Today’s Post comes from Samantha Moyer, Art Center docent.

Matthew Vassar "Man of Affairs," 19th c., Oil on Canvas, bequeathed by Matthew Vassar, Vassar College founder 1861.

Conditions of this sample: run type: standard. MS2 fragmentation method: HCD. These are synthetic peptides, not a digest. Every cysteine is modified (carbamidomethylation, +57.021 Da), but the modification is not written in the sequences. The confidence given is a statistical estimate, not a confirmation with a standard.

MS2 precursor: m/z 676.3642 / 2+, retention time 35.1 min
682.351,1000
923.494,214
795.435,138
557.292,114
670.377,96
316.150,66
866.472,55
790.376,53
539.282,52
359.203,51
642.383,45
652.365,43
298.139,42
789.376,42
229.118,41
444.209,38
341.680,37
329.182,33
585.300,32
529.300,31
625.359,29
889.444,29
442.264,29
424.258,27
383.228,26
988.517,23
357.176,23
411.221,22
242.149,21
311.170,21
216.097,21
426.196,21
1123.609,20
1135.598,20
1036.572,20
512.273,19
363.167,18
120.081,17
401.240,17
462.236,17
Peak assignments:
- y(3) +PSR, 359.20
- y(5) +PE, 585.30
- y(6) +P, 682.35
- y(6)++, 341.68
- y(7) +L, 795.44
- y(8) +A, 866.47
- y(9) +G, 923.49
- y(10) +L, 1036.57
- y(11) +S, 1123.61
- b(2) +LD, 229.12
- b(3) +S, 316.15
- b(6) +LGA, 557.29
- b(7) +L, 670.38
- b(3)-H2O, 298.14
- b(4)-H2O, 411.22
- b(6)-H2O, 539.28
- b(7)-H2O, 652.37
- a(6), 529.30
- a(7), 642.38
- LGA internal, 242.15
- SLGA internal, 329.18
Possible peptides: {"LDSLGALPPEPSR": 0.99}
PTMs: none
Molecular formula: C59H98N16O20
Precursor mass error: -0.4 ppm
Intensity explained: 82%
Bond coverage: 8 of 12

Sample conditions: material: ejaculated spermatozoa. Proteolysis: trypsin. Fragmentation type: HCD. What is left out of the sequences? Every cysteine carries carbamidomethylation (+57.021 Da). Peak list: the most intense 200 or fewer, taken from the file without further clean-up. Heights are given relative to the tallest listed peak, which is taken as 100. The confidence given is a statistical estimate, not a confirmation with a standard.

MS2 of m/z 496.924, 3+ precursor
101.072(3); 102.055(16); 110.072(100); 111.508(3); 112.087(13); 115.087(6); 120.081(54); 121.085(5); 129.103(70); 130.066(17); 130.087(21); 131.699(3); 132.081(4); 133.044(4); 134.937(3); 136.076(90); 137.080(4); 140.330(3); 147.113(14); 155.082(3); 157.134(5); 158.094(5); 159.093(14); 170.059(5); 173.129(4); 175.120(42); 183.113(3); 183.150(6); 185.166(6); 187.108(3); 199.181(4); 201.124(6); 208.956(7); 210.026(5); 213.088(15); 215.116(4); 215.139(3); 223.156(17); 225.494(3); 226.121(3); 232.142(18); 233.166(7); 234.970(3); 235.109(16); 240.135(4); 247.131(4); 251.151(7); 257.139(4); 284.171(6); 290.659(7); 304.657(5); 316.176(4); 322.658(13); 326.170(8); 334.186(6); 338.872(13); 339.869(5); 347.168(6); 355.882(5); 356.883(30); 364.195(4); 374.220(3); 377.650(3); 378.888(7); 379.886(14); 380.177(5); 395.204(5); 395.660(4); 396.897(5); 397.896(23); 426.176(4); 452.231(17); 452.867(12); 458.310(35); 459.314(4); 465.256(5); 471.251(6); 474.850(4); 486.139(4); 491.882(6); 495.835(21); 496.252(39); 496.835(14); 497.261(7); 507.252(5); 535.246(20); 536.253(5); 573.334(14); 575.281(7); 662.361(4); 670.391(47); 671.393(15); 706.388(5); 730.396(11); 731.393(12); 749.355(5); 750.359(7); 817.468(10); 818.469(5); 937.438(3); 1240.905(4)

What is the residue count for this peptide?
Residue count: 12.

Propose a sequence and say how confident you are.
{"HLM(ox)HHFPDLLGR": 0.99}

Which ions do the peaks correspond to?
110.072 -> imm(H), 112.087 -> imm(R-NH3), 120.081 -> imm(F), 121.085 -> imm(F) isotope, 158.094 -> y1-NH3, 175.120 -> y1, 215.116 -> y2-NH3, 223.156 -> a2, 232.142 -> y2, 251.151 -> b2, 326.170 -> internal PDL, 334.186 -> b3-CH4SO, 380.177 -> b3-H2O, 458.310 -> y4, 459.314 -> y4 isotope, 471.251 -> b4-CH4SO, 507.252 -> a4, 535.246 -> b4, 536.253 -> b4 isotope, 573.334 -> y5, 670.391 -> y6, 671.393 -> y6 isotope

It is really interesting to see how artifacts of history overlapped one another. One example of this, currently on view in the Lehman Loeb Art Center, is a portrait of Matthew Vassar (Vassar college’s founder in 1861), where he is sitting in front of gothic style revival secretarial abattant desk. This desk was a piece of decorative art owned by Vassar; it is on display in the galleries immediately to the right of the portrait in which it is depicted. The desk is made of mahogany wood and a marble desktop and is beautifully crafted. It has been attributed to Duncan Phyfe c. 1830, and was bequeathed to the college in 1888.  One gets a sense of a meticulous natured individual from Vassar’s desk; it has very particular slots and spaces in which to store papers and personal effects. In the portrait, two of the slots are filled with a ledger kept by Vassar that contained copious financial records. This ledger is now in the college’s special collections of Matthew Vassar’s papers. It is remarkable for patrons of the museum to be able to view a historic piece of furniture, once used for the personal and business dealings of Vassar College’s founder, right next to a portrait of Vassar in which the piece is being utilized in its original setting and function. Having these two pieces of art in tandem makes both the desk and the portrait more engaging by adding to the substance of each.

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